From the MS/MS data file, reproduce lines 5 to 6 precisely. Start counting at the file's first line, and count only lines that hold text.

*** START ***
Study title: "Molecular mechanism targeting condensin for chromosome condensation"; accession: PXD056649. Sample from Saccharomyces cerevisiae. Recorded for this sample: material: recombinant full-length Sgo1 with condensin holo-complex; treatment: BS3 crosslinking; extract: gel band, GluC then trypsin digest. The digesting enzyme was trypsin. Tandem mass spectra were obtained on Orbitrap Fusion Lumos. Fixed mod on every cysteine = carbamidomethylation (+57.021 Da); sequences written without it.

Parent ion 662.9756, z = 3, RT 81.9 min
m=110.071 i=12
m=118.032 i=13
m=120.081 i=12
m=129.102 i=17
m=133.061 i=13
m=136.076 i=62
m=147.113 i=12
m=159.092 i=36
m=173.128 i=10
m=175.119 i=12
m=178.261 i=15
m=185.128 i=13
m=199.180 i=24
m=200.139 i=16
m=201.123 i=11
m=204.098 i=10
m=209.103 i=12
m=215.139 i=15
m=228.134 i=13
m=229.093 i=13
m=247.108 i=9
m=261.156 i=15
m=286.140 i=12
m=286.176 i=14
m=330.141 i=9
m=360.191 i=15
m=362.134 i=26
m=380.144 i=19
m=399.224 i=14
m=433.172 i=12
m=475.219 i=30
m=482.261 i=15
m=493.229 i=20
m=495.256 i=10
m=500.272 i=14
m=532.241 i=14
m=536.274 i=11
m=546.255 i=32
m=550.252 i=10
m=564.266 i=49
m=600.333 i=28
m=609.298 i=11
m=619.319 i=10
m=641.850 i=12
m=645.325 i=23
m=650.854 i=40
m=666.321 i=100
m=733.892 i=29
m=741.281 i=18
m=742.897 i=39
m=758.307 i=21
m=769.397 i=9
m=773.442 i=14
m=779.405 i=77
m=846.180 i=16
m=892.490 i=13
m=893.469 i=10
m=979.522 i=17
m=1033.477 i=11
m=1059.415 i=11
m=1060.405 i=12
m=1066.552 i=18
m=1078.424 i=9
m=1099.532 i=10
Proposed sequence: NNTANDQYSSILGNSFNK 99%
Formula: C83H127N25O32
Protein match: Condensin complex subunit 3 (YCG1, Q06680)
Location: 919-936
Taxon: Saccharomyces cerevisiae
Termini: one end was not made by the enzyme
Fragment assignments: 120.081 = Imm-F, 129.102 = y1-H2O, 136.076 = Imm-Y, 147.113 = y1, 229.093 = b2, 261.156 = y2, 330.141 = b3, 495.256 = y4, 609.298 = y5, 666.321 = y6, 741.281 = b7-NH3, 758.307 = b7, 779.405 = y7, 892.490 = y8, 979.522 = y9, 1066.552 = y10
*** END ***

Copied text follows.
m=120.081 i=12
m=129.102 i=17